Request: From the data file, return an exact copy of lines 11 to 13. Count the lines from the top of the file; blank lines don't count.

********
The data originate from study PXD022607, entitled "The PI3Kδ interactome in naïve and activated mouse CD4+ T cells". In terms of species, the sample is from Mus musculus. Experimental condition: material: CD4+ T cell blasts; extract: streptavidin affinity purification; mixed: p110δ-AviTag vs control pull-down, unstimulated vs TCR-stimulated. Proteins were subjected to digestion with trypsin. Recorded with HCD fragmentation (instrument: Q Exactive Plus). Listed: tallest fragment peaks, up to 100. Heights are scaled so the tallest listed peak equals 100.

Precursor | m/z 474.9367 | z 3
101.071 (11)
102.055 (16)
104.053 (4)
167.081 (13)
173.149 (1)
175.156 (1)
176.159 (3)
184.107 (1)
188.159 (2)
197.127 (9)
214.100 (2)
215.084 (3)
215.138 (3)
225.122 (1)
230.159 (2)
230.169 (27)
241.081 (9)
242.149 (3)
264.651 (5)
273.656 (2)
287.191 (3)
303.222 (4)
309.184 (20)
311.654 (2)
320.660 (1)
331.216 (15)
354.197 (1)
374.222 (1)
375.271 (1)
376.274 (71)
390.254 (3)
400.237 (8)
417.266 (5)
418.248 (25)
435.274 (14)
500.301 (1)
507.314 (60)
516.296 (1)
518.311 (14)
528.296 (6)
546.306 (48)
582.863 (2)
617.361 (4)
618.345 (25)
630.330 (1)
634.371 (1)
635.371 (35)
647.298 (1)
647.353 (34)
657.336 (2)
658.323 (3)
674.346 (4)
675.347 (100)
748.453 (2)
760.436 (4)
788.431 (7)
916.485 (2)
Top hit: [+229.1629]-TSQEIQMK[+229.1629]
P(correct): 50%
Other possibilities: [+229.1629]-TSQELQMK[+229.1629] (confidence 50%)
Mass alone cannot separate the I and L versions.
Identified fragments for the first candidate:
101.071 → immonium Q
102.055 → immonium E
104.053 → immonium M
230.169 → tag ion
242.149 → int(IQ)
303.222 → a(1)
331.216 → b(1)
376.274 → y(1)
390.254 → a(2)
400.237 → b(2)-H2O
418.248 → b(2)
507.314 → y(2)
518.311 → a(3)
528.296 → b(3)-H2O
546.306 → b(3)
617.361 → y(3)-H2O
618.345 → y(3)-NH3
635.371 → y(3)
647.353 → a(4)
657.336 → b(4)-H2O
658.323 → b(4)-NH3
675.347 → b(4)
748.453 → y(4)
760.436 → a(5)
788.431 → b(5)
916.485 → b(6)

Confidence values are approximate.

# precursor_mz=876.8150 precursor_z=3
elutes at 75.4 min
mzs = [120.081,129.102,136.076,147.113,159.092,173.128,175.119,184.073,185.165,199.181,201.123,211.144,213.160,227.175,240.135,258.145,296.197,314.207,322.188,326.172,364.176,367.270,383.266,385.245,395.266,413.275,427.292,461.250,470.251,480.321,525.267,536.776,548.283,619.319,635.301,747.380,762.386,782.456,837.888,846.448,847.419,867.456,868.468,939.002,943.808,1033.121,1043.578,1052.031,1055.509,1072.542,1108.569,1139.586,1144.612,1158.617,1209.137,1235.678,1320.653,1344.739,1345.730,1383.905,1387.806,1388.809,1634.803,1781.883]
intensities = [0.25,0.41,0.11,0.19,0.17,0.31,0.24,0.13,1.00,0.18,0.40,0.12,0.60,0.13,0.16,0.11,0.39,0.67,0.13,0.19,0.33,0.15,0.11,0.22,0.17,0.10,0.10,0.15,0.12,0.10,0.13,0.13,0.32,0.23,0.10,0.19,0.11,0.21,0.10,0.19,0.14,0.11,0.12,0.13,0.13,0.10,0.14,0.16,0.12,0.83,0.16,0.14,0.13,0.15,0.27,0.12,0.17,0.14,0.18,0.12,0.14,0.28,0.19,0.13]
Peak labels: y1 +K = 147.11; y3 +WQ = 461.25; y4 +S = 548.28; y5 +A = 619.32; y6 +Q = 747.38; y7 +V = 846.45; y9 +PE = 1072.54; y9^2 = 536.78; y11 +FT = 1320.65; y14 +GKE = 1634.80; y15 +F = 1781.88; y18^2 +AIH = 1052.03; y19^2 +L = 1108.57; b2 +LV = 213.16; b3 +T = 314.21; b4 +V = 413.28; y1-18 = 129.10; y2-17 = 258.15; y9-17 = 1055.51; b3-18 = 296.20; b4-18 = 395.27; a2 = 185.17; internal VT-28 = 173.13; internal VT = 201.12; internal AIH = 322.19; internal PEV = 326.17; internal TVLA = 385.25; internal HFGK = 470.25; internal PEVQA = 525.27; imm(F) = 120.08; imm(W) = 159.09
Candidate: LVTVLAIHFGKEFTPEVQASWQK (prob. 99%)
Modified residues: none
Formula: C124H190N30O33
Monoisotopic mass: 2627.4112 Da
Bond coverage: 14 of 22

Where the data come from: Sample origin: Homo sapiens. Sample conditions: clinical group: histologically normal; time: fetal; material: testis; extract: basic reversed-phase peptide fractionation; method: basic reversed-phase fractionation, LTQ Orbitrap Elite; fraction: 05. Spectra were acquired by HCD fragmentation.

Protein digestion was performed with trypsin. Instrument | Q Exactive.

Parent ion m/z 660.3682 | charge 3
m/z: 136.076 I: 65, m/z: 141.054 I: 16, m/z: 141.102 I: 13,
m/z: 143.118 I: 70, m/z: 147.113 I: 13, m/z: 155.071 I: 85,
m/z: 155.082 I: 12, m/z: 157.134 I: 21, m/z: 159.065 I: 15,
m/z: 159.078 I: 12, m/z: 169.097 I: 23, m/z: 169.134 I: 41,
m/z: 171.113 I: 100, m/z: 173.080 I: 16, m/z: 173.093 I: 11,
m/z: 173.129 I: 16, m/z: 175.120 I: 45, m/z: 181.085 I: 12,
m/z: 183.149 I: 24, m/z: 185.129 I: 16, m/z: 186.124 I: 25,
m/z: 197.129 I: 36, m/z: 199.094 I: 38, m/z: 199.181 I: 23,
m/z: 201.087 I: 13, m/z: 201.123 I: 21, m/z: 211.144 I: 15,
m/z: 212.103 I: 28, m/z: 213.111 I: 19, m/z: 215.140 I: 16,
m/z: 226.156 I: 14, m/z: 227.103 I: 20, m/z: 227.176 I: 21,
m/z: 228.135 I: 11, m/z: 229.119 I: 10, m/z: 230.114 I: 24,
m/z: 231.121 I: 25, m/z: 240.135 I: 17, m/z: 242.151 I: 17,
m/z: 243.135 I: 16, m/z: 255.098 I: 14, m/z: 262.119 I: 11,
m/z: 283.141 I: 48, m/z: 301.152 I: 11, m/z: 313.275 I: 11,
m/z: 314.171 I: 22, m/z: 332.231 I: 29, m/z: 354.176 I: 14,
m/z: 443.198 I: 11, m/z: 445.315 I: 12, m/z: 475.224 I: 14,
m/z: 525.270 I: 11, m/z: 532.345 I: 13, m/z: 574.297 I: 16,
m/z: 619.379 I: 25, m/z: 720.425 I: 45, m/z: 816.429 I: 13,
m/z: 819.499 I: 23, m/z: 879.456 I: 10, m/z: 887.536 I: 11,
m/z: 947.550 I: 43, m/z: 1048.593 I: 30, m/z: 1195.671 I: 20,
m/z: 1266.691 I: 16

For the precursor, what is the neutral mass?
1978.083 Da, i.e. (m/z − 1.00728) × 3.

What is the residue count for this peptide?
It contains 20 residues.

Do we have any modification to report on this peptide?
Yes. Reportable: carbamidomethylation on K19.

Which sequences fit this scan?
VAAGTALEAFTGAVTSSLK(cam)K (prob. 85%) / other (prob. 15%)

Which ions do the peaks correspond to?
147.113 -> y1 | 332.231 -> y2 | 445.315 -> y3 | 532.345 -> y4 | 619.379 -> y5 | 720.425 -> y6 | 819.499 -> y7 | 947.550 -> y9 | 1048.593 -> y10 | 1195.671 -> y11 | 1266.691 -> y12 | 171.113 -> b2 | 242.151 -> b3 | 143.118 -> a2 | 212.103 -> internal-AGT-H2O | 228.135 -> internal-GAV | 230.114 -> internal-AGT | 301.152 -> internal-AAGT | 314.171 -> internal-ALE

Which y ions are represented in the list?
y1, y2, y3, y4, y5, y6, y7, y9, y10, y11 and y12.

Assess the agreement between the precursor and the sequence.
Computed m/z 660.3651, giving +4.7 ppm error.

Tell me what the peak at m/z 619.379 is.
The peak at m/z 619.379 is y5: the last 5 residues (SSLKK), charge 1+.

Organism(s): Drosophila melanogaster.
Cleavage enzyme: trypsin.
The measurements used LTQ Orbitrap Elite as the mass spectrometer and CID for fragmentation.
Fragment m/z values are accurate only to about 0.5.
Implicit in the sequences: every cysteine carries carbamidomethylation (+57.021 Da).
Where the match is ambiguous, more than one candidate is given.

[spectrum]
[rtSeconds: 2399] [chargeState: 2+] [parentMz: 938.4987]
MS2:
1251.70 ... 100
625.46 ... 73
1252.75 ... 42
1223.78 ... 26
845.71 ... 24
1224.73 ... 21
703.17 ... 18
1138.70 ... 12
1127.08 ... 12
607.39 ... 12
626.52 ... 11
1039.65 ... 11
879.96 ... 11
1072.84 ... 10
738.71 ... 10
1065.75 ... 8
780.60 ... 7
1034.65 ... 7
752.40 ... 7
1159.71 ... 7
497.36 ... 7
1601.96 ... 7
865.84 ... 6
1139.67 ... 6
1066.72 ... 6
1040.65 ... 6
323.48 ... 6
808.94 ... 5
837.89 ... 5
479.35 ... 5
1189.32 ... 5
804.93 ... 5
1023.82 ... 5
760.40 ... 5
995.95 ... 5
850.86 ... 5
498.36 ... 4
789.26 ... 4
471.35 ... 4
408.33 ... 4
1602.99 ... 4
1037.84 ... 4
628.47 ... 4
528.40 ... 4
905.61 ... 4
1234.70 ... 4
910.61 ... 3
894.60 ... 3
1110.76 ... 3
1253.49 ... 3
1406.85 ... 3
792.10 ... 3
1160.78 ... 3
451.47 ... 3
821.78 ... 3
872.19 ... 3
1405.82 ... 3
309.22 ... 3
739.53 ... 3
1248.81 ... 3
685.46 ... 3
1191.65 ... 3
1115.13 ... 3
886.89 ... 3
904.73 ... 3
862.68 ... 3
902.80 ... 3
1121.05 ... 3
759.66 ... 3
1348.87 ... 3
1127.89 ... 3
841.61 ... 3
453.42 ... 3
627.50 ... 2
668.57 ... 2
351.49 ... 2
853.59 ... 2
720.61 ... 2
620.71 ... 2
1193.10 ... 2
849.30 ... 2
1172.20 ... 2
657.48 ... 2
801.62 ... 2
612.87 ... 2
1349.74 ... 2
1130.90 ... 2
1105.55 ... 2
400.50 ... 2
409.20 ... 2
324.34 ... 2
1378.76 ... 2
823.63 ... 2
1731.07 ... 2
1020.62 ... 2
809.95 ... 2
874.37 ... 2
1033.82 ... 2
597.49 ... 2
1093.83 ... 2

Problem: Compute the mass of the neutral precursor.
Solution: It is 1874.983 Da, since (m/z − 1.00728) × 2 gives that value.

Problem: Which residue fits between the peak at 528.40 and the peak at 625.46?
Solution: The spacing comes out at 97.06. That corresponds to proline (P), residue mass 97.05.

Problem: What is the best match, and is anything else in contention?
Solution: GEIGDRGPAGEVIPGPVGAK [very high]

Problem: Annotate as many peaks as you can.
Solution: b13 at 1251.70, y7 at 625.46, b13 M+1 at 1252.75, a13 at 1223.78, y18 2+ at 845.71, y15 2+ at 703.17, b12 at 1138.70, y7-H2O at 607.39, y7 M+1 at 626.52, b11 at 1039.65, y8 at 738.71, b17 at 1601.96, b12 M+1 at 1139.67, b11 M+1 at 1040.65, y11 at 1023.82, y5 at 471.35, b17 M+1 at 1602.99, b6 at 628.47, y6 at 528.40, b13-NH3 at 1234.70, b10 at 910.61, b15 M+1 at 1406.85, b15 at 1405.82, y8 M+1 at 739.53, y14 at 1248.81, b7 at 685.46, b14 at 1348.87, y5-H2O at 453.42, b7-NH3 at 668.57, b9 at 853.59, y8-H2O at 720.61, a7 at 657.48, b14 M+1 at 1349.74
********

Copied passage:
188.159 (2)
197.127 (9)
214.100 (2)